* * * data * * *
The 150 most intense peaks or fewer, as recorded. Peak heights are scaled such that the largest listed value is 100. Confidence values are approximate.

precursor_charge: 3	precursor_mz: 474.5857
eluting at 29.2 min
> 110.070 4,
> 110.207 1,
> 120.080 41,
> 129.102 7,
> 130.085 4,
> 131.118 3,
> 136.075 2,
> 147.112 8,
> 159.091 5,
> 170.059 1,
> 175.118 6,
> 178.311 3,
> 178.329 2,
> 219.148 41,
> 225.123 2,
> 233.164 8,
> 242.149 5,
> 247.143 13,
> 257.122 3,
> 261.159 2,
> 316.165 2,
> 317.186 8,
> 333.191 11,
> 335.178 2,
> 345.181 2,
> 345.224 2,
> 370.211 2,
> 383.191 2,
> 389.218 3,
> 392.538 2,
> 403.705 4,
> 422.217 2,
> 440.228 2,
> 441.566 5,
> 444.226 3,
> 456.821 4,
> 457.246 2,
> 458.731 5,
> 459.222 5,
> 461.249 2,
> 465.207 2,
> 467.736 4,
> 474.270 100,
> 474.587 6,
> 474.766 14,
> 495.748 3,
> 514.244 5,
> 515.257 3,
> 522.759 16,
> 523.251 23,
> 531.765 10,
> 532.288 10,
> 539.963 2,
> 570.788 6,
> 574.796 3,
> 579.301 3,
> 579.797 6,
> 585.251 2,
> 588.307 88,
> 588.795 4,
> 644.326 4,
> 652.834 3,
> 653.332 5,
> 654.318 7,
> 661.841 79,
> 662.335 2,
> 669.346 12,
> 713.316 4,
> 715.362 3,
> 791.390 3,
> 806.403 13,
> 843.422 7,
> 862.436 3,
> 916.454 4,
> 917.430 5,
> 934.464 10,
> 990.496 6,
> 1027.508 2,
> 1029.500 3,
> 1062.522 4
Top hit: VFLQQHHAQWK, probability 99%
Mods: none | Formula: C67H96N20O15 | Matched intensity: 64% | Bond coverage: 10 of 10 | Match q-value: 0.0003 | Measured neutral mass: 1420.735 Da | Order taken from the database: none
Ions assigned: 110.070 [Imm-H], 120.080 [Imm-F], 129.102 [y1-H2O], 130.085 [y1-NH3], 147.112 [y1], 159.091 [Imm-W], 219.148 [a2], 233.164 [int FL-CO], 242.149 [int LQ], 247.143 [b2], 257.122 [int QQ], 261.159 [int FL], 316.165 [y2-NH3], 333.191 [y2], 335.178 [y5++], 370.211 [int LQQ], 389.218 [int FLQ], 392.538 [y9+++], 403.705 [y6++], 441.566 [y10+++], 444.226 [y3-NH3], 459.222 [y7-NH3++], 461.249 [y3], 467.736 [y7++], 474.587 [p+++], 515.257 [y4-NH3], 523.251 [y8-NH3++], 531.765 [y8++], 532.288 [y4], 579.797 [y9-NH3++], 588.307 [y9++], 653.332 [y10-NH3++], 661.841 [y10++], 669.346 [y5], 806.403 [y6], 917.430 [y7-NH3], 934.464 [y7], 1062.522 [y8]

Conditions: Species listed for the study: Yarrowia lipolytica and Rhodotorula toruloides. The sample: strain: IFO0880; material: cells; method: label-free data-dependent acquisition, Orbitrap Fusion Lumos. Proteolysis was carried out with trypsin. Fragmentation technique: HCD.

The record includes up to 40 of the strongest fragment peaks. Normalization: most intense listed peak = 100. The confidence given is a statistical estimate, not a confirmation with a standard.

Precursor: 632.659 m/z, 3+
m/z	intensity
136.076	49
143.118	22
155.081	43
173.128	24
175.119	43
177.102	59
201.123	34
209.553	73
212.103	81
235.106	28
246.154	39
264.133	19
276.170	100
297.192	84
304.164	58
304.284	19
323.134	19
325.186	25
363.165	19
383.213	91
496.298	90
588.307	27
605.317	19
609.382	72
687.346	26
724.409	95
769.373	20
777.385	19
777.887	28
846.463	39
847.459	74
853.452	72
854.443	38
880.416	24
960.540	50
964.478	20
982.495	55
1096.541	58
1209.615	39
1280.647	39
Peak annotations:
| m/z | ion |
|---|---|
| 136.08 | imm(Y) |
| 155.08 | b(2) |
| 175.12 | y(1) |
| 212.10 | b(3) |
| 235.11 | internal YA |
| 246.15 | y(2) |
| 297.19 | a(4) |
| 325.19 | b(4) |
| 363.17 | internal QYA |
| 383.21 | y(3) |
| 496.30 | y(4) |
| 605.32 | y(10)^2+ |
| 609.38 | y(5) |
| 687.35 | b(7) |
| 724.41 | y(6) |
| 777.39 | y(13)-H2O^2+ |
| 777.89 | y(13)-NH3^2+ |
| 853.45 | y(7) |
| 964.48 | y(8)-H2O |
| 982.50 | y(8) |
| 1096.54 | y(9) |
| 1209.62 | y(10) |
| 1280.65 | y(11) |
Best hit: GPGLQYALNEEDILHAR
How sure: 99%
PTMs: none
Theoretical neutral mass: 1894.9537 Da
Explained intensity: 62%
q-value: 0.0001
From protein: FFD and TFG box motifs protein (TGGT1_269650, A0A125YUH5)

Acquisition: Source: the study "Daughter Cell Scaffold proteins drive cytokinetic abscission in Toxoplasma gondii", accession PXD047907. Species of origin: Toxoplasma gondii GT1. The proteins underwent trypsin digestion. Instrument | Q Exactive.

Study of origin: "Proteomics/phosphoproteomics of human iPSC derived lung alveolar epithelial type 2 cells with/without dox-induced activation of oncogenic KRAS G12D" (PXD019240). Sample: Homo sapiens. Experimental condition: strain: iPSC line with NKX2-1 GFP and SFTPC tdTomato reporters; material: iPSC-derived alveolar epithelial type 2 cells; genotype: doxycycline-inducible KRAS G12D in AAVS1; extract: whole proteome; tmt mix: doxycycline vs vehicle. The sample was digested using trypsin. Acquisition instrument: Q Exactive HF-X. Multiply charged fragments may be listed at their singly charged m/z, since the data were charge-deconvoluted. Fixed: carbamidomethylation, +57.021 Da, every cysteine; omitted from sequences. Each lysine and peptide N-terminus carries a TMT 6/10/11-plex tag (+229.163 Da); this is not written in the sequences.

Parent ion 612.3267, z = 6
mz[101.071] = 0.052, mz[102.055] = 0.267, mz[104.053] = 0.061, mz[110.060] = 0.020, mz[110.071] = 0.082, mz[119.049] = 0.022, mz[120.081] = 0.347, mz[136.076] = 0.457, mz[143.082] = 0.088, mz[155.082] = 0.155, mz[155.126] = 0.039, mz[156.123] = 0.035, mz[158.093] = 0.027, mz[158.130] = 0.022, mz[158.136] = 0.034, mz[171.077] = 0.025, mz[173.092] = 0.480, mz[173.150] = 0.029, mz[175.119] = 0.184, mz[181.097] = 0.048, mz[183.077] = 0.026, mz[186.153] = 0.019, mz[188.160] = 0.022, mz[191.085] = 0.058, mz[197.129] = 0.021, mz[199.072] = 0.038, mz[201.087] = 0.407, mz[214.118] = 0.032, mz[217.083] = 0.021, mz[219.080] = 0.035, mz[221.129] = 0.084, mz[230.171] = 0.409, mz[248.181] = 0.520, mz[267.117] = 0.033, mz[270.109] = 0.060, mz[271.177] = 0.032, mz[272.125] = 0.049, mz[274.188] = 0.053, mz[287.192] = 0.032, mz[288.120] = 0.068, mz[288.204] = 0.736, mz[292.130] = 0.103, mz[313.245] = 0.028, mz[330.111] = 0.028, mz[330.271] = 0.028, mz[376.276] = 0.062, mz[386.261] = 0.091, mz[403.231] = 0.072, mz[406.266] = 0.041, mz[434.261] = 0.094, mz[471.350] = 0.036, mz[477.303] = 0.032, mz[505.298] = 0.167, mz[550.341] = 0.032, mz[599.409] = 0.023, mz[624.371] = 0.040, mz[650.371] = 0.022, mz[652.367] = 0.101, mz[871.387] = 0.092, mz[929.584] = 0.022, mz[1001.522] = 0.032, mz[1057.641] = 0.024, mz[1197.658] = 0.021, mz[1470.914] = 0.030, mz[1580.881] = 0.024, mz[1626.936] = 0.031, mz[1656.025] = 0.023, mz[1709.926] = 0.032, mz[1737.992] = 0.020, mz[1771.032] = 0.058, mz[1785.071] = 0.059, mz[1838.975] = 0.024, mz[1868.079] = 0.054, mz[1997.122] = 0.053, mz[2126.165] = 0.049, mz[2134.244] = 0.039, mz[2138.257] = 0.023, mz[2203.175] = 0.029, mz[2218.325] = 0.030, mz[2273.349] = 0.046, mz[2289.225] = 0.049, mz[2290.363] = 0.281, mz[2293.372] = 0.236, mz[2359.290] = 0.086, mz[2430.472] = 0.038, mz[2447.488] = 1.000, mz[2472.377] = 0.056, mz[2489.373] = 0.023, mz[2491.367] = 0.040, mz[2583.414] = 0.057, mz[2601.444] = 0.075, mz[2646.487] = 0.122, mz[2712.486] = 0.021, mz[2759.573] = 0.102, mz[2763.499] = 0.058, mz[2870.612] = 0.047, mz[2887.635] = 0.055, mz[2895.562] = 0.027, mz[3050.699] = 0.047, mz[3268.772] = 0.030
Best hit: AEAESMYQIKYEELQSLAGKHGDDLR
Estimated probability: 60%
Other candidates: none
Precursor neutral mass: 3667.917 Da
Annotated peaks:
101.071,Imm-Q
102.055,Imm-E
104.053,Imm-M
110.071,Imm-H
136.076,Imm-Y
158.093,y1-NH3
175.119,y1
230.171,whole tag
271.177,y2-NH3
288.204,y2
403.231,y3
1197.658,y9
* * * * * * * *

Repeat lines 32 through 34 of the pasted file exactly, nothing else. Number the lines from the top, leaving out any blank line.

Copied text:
> 389.218 3,
> 392.538 2,
> 403.705 4,